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authorSebastian Huber <sebastian.huber@embedded-brains.de>2021-11-26 14:42:03 +0100
committerSebastian Huber <sebastian.huber@embedded-brains.de>2021-11-26 14:47:12 +0100
commit835ece14cca47f51d8f3e8088019f0ffa761e702 (patch)
treebd0e87929d66f232a4f7564092ab35d1e19f095f
parent87d1f4d762769c05e4fb950a739c57f610187665 (diff)
downloadrtems-docs-master.tar.bz2
cpu-supplement: Update trap handling for SPARCHEADmaster
Close #4459.
-rw-r--r--cpu-supplement/sparc.rst57
1 files changed, 38 insertions, 19 deletions
diff --git a/cpu-supplement/sparc.rst b/cpu-supplement/sparc.rst
index 4f39f34..11b63d9 100644
--- a/cpu-supplement/sparc.rst
+++ b/cpu-supplement/sparc.rst
@@ -1,5 +1,6 @@
.. SPDX-License-Identifier: CC-BY-SA-4.0
+.. Copyright (C) 2021 embedded brains GmbH (http://www.embedded-brains.de)
.. Copyright (C) 1988, 2002 On-Line Applications Research Corporation (OAR)
SPARC Specific Information
@@ -563,35 +564,52 @@ state changes occur in the processor itself. The return address reported by
the processor for synchronous traps is the instruction which caused the trap
and the following instruction.
+Trap Table
+----------
+
+A SPARC processor uses a trap table to execute the trap handler associated with
+a trap. The trap table location is defined by the Trap Base Register
+(``TBR``). The trap table has 256 entries. Each entry has space for four
+instructions (16 bytes). RTEMS uses a statically initialized trap table. The
+start address of the trap table is associated with the ``trap_table`` global
+symbol. The first action of the system initialization (entry points ``_start``
+and ``hard_reset``) is to set the ``TBR`` to ``trap_table``. The interrupt
+traps (trap numbers 16 to 31) are connected with the RTEMS interrupt handling.
+Some traps are connected to standard services defined by the SPARC
+architecture, for example the window overflow, underflow, and flush handling.
+Most traps are connected to a fatal error handler. The fatal error trap
+handler saves the processor context to an exception frame and starts the system
+termination procedure.
+
Vectoring of Interrupt Handler
------------------------------
-Upon receipt of an interrupt the SPARC automatically performs the following
-actions:
+Upon receipt of an interrupt a SPARC processor automatically performs the
+following actions:
-- disables traps (sets the ET bit of the ``PSR`` to 0),
+- disables traps (sets the ``PSR.ET`` bit to 0 in the ``PSR``),
-- the S bit of the ``PSR`` is copied into the Previous Supervisor Mode (PS) bit of
- the ``PSR``,
+- the ``PSR.S`` bit is copied into the Previous Supervisor Mode (``PSR.PS``)
+ bit in the ``PSR``,
- the ``CWP`` is decremented by one (modulo the number of register windows) to
activate a trap window,
-- the PC and nPC are loaded into local register 1 and 2 (l0 and l1),
+- the PC and nPC are loaded into local register 1 and 2 (``%l0`` and ``%l1``),
-- the trap type (tt) field of the Trap Base Register (``TBR``) is set to the
- appropriate value, and
+- the trap type (``tt``) field of the Trap Base Register (``TBR``) is set to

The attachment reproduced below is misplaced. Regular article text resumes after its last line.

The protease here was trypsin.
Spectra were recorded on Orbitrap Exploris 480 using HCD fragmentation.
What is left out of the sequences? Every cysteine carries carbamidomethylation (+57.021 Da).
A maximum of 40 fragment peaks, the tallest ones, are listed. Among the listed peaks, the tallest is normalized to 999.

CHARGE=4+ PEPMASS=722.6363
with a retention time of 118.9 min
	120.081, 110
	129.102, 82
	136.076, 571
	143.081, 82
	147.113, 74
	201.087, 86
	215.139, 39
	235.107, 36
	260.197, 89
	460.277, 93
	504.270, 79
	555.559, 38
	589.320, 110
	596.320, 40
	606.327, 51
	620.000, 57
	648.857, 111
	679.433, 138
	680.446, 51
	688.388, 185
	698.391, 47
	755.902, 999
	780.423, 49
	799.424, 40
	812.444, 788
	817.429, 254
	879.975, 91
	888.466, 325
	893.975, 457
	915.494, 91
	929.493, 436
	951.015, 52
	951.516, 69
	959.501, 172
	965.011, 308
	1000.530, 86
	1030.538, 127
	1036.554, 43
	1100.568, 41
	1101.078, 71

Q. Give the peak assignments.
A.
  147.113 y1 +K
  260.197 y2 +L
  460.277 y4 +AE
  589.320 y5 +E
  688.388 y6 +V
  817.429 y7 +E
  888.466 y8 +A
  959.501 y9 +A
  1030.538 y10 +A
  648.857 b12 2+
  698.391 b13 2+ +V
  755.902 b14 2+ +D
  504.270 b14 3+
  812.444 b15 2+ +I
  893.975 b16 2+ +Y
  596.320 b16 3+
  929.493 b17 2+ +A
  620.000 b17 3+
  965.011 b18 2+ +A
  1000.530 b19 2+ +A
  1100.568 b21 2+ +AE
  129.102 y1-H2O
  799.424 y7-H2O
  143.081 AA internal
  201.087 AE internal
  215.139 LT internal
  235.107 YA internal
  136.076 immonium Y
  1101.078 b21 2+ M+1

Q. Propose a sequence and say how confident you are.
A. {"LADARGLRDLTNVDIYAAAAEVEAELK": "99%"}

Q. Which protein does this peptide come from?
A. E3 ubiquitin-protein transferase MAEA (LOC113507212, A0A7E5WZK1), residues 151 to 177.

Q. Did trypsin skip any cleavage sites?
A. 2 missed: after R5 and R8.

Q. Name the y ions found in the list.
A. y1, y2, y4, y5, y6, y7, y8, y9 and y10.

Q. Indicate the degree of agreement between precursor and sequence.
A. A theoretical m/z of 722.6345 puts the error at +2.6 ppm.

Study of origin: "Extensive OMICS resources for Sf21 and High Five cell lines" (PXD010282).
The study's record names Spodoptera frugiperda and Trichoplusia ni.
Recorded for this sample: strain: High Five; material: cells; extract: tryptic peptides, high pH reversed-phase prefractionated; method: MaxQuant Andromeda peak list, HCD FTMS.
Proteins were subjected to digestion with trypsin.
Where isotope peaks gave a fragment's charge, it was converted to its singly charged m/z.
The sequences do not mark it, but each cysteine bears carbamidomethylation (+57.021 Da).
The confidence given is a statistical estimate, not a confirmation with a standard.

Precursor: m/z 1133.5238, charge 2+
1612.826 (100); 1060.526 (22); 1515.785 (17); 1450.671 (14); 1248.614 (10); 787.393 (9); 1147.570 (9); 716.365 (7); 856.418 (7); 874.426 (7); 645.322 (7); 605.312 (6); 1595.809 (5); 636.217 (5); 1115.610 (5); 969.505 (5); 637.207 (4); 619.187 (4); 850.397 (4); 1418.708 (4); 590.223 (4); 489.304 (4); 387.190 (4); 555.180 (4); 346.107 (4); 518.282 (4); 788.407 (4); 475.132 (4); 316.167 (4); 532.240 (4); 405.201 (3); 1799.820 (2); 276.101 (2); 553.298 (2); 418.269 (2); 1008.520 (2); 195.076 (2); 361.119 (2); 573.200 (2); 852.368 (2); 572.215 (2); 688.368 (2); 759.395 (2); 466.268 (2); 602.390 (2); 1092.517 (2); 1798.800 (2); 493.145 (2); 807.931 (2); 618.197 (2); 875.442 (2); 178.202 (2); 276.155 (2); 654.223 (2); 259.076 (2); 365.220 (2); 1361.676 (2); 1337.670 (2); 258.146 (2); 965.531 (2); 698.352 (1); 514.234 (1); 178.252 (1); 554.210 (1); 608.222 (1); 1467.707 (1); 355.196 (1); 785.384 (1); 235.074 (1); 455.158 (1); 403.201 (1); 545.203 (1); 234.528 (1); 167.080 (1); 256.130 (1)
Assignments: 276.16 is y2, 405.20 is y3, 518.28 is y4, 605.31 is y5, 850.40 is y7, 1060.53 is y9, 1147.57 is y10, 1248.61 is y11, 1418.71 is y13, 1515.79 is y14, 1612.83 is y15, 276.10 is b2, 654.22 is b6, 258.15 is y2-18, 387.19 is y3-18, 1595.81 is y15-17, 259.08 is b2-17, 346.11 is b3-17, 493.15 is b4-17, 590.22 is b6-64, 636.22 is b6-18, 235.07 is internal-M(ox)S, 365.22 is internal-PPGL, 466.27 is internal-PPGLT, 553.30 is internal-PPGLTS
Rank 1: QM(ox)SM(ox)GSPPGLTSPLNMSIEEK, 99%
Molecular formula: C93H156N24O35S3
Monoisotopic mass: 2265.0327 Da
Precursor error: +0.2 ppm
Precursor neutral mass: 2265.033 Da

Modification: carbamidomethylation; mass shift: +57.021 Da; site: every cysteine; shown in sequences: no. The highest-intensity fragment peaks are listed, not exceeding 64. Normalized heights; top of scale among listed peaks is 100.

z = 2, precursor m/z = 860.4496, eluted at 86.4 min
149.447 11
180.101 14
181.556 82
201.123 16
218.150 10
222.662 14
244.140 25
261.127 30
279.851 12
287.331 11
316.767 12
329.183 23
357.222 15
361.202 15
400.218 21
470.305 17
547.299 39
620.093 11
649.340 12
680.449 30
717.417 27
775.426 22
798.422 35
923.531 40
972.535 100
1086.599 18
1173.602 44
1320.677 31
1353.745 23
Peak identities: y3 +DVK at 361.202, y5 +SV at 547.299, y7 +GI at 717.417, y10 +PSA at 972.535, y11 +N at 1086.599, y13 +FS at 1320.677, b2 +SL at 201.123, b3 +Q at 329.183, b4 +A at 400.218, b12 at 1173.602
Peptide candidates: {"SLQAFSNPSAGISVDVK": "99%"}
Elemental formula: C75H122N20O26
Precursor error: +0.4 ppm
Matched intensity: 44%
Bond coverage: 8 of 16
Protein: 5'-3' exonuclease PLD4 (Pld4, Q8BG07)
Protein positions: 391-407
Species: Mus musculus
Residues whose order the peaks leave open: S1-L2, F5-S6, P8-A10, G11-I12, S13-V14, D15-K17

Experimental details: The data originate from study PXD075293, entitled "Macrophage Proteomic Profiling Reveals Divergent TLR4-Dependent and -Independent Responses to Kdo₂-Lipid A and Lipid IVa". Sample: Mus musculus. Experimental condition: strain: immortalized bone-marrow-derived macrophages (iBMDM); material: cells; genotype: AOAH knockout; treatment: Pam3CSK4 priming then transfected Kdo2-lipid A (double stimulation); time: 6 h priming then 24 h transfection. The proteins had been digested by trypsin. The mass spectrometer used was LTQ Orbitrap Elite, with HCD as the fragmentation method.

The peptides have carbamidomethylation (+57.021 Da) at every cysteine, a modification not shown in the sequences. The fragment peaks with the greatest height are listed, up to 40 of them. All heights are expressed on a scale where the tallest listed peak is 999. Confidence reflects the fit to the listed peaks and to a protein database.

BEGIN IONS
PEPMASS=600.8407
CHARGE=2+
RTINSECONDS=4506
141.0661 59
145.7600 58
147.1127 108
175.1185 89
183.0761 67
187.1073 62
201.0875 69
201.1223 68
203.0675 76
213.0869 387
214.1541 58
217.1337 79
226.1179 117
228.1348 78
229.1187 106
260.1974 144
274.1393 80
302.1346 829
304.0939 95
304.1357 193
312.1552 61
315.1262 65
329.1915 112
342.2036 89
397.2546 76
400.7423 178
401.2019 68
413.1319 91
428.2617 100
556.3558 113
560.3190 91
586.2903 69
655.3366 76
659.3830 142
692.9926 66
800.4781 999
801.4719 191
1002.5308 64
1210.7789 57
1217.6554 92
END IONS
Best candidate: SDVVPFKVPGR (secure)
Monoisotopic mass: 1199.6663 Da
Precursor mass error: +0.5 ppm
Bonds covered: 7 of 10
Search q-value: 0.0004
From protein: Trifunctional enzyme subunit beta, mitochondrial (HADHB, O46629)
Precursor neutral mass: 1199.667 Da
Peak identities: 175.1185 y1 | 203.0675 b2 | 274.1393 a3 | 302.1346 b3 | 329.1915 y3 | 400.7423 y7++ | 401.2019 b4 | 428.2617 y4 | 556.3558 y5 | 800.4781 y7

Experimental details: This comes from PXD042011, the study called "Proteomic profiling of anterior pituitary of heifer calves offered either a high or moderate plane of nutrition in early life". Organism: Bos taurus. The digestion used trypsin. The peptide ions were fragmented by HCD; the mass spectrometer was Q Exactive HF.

+ the appropriate value, and
- if the trap is not a reset, then the PC is written with the contents of the
- ``TBR`` and the nPC is written with ``TBR`` + 4. If the trap is a reset, then the PC
- is set to zero and the nPC is set to 4.
+ ``TBR`` and the nPC is written with ``TBR`` + 4. If the trap is a reset,
+ then the PC is set to zero and the nPC is set to 4.
Trap processing on the SPARC has two features which are noticeably different
than interrupt processing on other architectures. First, the value of ``PSR``
register in effect immediately before the trap occurred is not explicitly
saved. Instead only reversible alterations are made to it. Second, the
-Processor Interrupt Level (pil) is not set to correspond to that of the
-interrupt being processed. When a trap occurs, ALL subsequent traps are
+Processor Interrupt Level (``PSR.PIL``) is not set to correspond to that of the
+interrupt being processed. When a trap occurs, **all** subsequent traps are
disabled. In order to safely invoke a subroutine during trap handling, traps
must be enabled to allow for the possibility of register window overflow and
underflow traps.
@@ -698,15 +716,16 @@ Interrupt Stack
The SPARC architecture does not provide for a dedicated interrupt stack. Thus
by default, trap handlers would execute on the stack of the RTEMS task which
they interrupted. This artificially inflates the stack requirements for each
-task since EVERY task stack would have to include enough space to account for
-the worst case interrupt stack requirements in addition to it's own worst case
-usage. RTEMS addresses this problem on the SPARC by providing a dedicated
+task since **every** task stack would have to include enough space to account
+for the worst case interrupt stack requirements in addition to it's own worst
+case usage. RTEMS addresses this problem on the SPARC by providing a dedicated
interrupt stack managed by software.
-During system initialization, RTEMS allocates the interrupt stack from the
-Workspace Area. The amount of memory allocated for the interrupt stack is
-determined by the interrupt_stack_size field in the CPU Configuration Table.
-As part of processing a non-nested interrupt, RTEMS will switch to the
+The interrupt stack is statically allocated by RTEMS. There is one interrupt
+stack for each configured processor. The interrupt stack is used to initialize
+the system. The amount of memory allocated for the interrupt stack is
+determined by the ``CONFIGURE_INTERRUPT_STACK_SIZE`` application configuration
+option. As part of processing a non-nested interrupt, RTEMS will switch to the
interrupt stack before invoking the installed handler.
Default Fatal Error Processing